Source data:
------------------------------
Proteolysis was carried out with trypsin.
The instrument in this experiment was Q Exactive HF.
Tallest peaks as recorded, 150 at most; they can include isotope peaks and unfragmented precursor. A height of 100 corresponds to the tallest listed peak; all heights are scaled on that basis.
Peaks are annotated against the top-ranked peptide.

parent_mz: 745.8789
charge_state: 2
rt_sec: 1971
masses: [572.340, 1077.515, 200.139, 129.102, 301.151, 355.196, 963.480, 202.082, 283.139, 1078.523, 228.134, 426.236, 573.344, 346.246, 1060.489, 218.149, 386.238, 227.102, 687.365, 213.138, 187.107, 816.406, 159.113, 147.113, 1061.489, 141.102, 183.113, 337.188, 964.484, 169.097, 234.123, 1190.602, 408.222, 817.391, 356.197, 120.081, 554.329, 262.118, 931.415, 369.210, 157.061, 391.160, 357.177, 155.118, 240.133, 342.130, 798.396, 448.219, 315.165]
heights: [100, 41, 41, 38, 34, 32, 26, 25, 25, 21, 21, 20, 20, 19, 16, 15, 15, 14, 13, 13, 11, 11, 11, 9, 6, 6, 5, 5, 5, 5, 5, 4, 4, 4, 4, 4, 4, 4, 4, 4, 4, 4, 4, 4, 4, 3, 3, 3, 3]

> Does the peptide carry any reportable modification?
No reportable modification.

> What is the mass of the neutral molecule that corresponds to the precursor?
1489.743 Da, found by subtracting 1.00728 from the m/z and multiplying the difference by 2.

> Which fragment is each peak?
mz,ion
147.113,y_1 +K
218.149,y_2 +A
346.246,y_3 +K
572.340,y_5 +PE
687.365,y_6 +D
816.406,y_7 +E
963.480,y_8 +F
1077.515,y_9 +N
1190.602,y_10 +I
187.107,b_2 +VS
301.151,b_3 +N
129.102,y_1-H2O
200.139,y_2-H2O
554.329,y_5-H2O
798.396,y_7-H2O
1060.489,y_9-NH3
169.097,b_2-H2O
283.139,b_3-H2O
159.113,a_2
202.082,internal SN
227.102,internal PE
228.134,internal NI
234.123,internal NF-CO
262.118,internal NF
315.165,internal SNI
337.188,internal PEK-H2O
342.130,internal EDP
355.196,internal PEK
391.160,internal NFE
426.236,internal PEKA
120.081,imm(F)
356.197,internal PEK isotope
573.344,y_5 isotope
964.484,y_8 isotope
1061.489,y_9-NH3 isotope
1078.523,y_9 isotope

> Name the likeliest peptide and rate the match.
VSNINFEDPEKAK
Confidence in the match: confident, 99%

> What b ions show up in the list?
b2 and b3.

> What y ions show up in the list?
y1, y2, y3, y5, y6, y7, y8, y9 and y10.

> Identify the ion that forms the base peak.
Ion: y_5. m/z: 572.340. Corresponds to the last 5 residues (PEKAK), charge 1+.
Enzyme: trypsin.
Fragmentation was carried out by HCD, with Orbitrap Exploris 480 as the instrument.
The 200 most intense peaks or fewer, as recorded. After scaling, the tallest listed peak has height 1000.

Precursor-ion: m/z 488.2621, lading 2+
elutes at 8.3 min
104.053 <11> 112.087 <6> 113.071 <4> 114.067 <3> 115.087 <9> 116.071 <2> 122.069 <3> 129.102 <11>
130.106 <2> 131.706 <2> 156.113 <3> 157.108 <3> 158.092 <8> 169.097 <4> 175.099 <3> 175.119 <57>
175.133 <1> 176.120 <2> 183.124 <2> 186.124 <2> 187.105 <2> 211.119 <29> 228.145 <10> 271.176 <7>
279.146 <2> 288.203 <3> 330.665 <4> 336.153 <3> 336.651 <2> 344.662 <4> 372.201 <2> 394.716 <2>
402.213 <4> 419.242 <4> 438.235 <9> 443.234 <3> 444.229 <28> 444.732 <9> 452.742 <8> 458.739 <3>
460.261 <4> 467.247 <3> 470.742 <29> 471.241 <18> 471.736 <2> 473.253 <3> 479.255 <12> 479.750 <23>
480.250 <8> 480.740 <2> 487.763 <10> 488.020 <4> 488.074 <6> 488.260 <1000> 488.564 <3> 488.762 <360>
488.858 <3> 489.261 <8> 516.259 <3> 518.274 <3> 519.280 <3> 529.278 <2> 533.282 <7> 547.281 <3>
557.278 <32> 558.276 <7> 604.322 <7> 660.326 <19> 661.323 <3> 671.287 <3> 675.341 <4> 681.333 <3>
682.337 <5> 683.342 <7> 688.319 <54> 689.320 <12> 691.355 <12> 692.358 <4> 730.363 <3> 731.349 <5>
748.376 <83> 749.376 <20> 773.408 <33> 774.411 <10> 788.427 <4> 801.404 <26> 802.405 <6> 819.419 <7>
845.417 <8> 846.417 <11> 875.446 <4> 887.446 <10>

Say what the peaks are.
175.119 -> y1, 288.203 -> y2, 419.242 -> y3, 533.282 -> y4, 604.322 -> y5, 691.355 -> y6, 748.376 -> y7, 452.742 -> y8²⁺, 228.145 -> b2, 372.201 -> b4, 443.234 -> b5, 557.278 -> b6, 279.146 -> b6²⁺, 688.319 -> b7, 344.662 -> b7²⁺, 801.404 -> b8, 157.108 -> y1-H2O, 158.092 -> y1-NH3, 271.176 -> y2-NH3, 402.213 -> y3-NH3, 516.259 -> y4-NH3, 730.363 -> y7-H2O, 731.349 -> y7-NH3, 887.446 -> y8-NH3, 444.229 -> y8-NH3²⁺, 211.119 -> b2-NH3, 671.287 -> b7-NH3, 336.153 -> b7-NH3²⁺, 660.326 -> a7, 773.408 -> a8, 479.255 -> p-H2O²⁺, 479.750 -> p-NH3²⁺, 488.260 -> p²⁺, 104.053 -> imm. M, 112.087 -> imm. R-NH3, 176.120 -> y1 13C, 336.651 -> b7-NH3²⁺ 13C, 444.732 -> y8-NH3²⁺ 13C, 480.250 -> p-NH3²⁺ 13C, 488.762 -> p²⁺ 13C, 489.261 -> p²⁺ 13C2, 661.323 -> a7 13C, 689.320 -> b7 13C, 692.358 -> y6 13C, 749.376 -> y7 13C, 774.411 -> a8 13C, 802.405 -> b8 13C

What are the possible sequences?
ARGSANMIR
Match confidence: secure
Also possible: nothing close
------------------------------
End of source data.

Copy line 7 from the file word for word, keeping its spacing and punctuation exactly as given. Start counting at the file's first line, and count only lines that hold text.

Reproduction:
rt_sec: 1971